To phase new code into production, use roles to direct users to servers hosting either new or the current code version. Some organizations create roles for employees, beta users, power users, the late majority and the laggards. If a deployment is sufficiently large, say with more than a dozen web servers, deploy the change to one web server at a time, with a small delay between upgrades to enable monitoring tools to pick up on negative results from the new code. If the deployed code generates a spike in problems, the team can roll the software back to a previous state. Consider combining phased deployment with configuration flags to make rollbacks incredibly simple.
If easy rollback is most important, a blue/green deployment might be a good fit, though it comes with the tradeoff of larger code exposure. Blue/green deployments require two identical web server farms: The blue deployment hosts the known good code, and the green hosts the update. When the team is ready for the update to go live, the router switches to direct traffic to that green deployment. If monitoring shows a negative user experience, the router switch will bring all traffic back to the blue deployment, while the testers and developers determine the problem and create a new version.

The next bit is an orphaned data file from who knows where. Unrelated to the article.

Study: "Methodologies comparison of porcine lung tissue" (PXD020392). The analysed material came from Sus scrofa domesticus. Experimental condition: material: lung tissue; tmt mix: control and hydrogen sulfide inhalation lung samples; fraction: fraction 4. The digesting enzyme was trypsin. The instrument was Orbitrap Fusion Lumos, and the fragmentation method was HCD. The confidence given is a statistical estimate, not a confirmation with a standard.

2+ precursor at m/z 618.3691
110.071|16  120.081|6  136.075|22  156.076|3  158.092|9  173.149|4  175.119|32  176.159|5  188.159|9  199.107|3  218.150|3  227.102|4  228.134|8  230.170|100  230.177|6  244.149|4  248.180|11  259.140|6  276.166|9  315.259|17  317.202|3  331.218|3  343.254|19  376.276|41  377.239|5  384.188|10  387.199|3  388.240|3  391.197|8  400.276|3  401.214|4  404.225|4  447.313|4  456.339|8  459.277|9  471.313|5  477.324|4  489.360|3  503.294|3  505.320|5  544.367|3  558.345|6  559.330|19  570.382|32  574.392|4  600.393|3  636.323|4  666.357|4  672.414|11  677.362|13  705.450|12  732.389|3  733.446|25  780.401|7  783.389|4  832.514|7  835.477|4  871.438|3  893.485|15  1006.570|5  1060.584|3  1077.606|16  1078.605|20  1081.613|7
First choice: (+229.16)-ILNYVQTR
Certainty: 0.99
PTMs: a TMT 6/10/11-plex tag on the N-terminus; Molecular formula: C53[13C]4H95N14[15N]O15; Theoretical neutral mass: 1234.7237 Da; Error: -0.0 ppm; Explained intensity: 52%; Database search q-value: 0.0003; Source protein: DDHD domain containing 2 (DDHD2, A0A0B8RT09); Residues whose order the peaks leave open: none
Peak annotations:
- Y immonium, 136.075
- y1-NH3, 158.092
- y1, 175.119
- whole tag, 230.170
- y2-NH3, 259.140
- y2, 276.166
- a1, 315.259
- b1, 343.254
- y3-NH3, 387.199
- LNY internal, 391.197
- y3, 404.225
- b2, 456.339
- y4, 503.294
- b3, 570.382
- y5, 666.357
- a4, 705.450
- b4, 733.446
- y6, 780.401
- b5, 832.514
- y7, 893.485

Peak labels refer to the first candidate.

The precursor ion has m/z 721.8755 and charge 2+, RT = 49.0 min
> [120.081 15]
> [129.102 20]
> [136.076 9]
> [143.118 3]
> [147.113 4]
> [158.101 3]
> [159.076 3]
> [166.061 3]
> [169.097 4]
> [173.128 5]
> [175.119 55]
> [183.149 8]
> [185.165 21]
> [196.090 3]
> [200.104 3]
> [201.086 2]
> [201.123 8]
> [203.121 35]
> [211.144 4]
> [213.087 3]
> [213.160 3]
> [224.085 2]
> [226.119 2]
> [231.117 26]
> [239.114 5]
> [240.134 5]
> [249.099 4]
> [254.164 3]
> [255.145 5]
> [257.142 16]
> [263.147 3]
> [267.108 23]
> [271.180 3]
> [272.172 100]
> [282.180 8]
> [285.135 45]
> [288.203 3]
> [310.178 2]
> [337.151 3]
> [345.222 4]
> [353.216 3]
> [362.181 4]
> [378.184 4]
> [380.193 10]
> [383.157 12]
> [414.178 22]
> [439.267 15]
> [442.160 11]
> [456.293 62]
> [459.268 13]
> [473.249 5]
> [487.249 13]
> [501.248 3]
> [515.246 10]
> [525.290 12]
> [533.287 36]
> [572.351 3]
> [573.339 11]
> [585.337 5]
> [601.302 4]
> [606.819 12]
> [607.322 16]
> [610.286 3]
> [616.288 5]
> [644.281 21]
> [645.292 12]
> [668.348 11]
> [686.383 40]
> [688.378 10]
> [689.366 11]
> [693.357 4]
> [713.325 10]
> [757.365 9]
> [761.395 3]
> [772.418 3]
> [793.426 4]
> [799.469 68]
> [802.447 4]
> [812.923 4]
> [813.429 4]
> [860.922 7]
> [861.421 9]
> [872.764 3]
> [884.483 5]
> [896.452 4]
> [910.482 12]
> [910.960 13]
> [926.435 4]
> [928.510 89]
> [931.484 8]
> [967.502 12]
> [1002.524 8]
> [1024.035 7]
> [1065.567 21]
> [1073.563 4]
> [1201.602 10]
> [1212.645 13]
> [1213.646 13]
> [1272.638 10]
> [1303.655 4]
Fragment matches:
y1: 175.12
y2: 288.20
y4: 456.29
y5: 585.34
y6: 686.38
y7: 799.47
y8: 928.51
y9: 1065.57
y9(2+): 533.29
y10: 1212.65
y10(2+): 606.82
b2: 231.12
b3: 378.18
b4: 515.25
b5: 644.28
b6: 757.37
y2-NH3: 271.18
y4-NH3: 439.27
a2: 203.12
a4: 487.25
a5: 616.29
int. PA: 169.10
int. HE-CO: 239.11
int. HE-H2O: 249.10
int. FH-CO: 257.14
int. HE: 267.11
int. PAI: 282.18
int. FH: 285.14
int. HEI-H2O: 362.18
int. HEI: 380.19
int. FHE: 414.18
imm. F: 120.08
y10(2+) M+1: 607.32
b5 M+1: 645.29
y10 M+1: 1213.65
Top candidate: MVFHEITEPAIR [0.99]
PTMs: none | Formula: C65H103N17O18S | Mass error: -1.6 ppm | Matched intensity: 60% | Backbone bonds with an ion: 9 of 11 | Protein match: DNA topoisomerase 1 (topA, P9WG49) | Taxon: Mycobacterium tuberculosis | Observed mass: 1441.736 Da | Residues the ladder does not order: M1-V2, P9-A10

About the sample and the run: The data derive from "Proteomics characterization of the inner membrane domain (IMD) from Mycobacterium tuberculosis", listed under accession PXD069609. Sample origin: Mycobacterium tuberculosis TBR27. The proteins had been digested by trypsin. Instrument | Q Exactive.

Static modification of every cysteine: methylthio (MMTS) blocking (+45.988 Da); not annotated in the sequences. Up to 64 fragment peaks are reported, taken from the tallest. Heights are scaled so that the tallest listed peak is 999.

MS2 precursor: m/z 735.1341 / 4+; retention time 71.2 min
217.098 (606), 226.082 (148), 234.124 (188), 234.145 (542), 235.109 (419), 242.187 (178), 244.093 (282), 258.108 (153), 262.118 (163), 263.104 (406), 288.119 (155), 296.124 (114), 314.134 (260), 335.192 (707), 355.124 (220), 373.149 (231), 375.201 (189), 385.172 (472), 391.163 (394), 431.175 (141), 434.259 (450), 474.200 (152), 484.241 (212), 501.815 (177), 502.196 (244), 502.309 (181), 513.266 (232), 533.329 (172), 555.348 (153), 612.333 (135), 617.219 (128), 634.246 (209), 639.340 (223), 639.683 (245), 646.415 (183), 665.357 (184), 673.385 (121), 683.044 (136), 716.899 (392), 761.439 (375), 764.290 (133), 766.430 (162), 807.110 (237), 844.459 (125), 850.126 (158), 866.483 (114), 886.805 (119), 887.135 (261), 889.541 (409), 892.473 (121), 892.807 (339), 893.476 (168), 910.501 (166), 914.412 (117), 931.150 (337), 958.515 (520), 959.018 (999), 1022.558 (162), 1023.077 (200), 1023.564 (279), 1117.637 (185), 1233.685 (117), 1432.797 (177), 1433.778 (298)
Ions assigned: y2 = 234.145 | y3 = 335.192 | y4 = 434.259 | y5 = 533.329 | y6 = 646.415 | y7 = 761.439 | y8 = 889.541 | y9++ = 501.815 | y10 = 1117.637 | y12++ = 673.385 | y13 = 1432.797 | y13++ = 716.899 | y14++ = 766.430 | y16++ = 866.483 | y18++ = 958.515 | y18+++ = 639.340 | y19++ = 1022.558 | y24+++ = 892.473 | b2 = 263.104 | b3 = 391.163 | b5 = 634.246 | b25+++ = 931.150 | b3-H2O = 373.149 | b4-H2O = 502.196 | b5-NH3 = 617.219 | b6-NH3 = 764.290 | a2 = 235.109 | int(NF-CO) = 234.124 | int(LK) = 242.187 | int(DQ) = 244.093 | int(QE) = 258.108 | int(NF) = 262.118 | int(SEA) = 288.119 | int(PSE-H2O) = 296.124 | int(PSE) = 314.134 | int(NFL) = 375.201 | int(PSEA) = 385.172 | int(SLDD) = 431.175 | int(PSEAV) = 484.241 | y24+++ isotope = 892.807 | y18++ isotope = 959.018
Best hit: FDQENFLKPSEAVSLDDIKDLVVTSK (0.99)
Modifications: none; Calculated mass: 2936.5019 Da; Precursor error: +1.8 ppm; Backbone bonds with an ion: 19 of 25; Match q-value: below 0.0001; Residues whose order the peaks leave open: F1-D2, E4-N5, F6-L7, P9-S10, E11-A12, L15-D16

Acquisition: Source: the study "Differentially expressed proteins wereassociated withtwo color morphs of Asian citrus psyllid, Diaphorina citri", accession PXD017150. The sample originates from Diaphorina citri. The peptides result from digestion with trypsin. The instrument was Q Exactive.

Develop a strategy
Some of these tactics to test code in production might not suit your software project; some might even seem unattainable. For example, highly regulated industries and government IT organizations might ban synthetic test accounts because of the possibility of their use as security backdoors.
In addition, testing in production doesn't expose every bug; they don't all manifest as 500 or 404 errors, or slow web performance. The testing team still needs other effective means to find problems. If significant bugs exist in an application, affect a large number of users and are hard to find in production, the team might not want to jump to shift-right testing. Instead, focus on ways to drive out defects earlier in the code lifecycle.